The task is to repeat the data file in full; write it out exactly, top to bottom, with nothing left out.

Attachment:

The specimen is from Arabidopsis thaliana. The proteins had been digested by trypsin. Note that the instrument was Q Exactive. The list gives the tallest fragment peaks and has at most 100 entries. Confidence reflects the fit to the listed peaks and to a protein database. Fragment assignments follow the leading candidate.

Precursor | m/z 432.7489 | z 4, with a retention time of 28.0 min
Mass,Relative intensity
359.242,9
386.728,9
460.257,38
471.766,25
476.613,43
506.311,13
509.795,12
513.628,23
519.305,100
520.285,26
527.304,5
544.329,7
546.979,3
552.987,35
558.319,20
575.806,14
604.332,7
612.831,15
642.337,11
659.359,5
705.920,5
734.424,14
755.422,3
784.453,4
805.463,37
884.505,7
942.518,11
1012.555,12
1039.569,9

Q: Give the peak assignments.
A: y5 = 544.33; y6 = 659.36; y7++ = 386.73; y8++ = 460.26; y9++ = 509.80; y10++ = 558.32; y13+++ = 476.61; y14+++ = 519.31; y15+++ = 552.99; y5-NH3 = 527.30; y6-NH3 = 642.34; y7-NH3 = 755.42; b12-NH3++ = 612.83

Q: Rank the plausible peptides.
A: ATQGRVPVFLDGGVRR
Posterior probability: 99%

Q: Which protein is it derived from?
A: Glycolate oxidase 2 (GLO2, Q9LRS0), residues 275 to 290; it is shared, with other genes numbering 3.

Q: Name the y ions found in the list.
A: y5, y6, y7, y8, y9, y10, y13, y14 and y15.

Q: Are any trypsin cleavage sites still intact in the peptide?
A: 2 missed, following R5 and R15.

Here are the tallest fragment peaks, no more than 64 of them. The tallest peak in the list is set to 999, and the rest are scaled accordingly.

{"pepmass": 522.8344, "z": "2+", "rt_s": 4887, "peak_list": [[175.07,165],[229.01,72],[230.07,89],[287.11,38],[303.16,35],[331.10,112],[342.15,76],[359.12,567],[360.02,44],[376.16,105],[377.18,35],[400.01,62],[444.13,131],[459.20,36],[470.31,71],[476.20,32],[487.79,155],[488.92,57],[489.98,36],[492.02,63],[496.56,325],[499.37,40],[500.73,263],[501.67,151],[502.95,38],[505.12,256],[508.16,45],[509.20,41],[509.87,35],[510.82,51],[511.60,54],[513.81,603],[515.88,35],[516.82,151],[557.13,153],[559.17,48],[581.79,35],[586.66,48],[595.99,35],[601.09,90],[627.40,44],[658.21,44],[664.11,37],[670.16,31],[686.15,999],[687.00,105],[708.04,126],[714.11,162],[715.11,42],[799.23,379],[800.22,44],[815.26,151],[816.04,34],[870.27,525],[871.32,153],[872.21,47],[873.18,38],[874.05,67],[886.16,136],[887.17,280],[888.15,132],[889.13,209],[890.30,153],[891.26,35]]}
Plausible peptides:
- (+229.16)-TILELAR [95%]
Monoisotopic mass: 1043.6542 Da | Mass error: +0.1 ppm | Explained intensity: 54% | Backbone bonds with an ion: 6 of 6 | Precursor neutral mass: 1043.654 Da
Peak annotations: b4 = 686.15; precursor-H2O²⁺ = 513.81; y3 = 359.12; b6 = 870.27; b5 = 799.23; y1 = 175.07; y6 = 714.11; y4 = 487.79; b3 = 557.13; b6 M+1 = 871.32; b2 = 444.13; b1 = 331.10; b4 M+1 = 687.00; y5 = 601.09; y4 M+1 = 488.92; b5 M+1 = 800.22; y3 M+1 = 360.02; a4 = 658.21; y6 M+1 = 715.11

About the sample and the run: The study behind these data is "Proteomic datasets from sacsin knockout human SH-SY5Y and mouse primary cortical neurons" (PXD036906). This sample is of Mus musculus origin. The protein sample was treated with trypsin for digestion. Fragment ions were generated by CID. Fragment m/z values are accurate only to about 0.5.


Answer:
The specimen is from Arabidopsis thaliana. The proteins had been digested by trypsin. Note that the instrument was Q Exactive. The list gives the tallest fragment peaks and has at most 100 entries. Confidence reflects the fit to the listed peaks and to a protein database. Fragment assignments follow the leading candidate.

Precursor | m/z 432.7489 | z 4, with a retention time of 28.0 min
Mass,Relative intensity
359.242,9
386.728,9
460.257,38
471.766,25
476.613,43
506.311,13
509.795,12
513.628,23
519.305,100
520.285,26
527.304,5
544.329,7
546.979,3
552.987,35
558.319,20
575.806,14
604.332,7
612.831,15
642.337,11
659.359,5
705.920,5
734.424,14
755.422,3
784.453,4
805.463,37
884.505,7
942.518,11
1012.555,12
1039.569,9

Q: Give the peak assignments.
A: y5 = 544.33; y6 = 659.36; y7++ = 386.73; y8++ = 460.26; y9++ = 509.80; y10++ = 558.32; y13+++ = 476.61; y14+++ = 519.31; y15+++ = 552.99; y5-NH3 = 527.30; y6-NH3 = 642.34; y7-NH3 = 755.42; b12-NH3++ = 612.83

Q: Rank the plausible peptides.
A: ATQGRVPVFLDGGVRR
Posterior probability: 99%

Q: Which protein is it derived from?
A: Glycolate oxidase 2 (GLO2, Q9LRS0), residues 275 to 290; it is shared, with other genes numbering 3.

Q: Name the y ions found in the list.
A: y5, y6, y7, y8, y9, y10, y13, y14 and y15.

Q: Are any trypsin cleavage sites still intact in the peptide?
A: 2 missed, following R5 and R15.

Here are the tallest fragment peaks, no more than 64 of them. The tallest peak in the list is set to 999, and the rest are scaled accordingly.

{"pepmass": 522.8344, "z": "2+", "rt_s": 4887, "peak_list": [[175.07,165],[229.01,72],[230.07,89],[287.11,38],[303.16,35],[331.10,112],[342.15,76],[359.12,567],[360.02,44],[376.16,105],[377.18,35],[400.01,62],[444.13,131],[459.20,36],[470.31,71],[476.20,32],[487.79,155],[488.92,57],[489.98,36],[492.02,63],[496.56,325],[499.37,40],[500.73,263],[501.67,151],[502.95,38],[505.12,256],[508.16,45],[509.20,41],[509.87,35],[510.82,51],[511.60,54],[513.81,603],[515.88,35],[516.82,151],[557.13,153],[559.17,48],[581.79,35],[586.66,48],[595.99,35],[601.09,90],[627.40,44],[658.21,44],[664.11,37],[670.16,31],[686.15,999],[687.00,105],[708.04,126],[714.11,162],[715.11,42],[799.23,379],[800.22,44],[815.26,151],[816.04,34],[870.27,525],[871.32,153],[872.21,47],[873.18,38],[874.05,67],[886.16,136],[887.17,280],[888.15,132],[889.13,209],[890.30,153],[891.26,35]]}
Plausible peptides:
- (+229.16)-TILELAR [95%]
Monoisotopic mass: 1043.6542 Da | Mass error: +0.1 ppm | Explained intensity: 54% | Backbone bonds with an ion: 6 of 6 | Precursor neutral mass: 1043.654 Da
Peak annotations: b4 = 686.15; precursor-H2O²⁺ = 513.81; y3 = 359.12; b6 = 870.27; b5 = 799.23; y1 = 175.07; y6 = 714.11; y4 = 487.79; b3 = 557.13; b6 M+1 = 871.32; b2 = 444.13; b1 = 331.10; b4 M+1 = 687.00; y5 = 601.09; y4 M+1 = 488.92; b5 M+1 = 800.22; y3 M+1 = 360.02; a4 = 658.21; y6 M+1 = 715.11

About the sample and the run: The study behind these data is "Proteomic datasets from sacsin knockout human SH-SY5Y and mouse primary cortical neurons" (PXD036906). This sample is of Mus musculus origin. The protein sample was treated with trypsin for digestion. Fragment ions were generated by CID. Fragment m/z values are accurate only to about 0.5.